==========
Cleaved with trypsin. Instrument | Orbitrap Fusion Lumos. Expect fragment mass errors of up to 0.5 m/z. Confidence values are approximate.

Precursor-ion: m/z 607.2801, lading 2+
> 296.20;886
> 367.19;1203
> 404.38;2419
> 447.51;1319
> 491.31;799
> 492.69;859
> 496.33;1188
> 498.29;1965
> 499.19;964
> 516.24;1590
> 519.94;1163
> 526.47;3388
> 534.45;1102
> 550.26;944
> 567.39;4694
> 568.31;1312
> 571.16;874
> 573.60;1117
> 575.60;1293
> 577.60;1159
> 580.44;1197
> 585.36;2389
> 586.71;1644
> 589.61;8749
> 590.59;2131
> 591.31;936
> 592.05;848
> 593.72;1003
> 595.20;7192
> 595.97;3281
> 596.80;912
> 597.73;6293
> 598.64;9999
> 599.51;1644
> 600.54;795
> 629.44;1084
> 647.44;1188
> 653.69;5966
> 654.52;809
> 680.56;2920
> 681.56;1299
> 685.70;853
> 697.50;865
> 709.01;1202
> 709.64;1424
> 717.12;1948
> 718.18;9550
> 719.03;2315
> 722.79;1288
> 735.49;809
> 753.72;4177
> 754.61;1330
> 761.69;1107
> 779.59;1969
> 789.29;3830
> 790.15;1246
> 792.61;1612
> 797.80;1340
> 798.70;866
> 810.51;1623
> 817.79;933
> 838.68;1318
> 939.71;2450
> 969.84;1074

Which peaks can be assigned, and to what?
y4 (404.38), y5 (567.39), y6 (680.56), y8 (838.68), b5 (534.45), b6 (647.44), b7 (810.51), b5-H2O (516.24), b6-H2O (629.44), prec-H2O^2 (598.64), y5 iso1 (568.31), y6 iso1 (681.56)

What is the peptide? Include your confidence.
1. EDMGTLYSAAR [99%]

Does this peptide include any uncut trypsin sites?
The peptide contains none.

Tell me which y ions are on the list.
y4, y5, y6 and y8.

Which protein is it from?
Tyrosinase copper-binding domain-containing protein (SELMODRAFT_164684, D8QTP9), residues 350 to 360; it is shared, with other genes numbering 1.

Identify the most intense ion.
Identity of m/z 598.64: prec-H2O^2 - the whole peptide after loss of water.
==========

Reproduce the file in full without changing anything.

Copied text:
Cleaved with trypsin. Instrument | Orbitrap Fusion Lumos. Expect fragment mass errors of up to 0.5 m/z. Confidence values are approximate.

Precursor-ion: m/z 607.2801, lading 2+
> 296.20;886
> 367.19;1203
> 404.38;2419
> 447.51;1319
> 491.31;799
> 492.69;859
> 496.33;1188
> 498.29;1965
> 499.19;964
> 516.24;1590
> 519.94;1163
> 526.47;3388
> 534.45;1102
> 550.26;944
> 567.39;4694
> 568.31;1312
> 571.16;874
> 573.60;1117
> 575.60;1293
> 577.60;1159
> 580.44;1197
> 585.36;2389
> 586.71;1644
> 589.61;8749
> 590.59;2131
> 591.31;936
> 592.05;848
> 593.72;1003
> 595.20;7192
> 595.97;3281
> 596.80;912
> 597.73;6293
> 598.64;9999
> 599.51;1644
> 600.54;795
> 629.44;1084
> 647.44;1188
> 653.69;5966
> 654.52;809
> 680.56;2920
> 681.56;1299
> 685.70;853
> 697.50;865
> 709.01;1202
> 709.64;1424
> 717.12;1948
> 718.18;9550
> 719.03;2315
> 722.79;1288
> 735.49;809
> 753.72;4177
> 754.61;1330
> 761.69;1107
> 779.59;1969
> 789.29;3830
> 790.15;1246
> 792.61;1612
> 797.80;1340
> 798.70;866
> 810.51;1623
> 817.79;933
> 838.68;1318
> 939.71;2450
> 969.84;1074

Which peaks can be assigned, and to what?
y4 (404.38), y5 (567.39), y6 (680.56), y8 (838.68), b5 (534.45), b6 (647.44), b7 (810.51), b5-H2O (516.24), b6-H2O (629.44), prec-H2O^2 (598.64), y5 iso1 (568.31), y6 iso1 (681.56)

What is the peptide? Include your confidence.
1. EDMGTLYSAAR [99%]

Does this peptide include any uncut trypsin sites?
The peptide contains none.

Tell me which y ions are on the list.
y4, y5, y6 and y8.

Which protein is it from?
Tyrosinase copper-binding domain-containing protein (SELMODRAFT_164684, D8QTP9), residues 350 to 360; it is shared, with other genes numbering 1.

Identify the most intense ion.
Identity of m/z 598.64: prec-H2O^2 - the whole peptide after loss of water.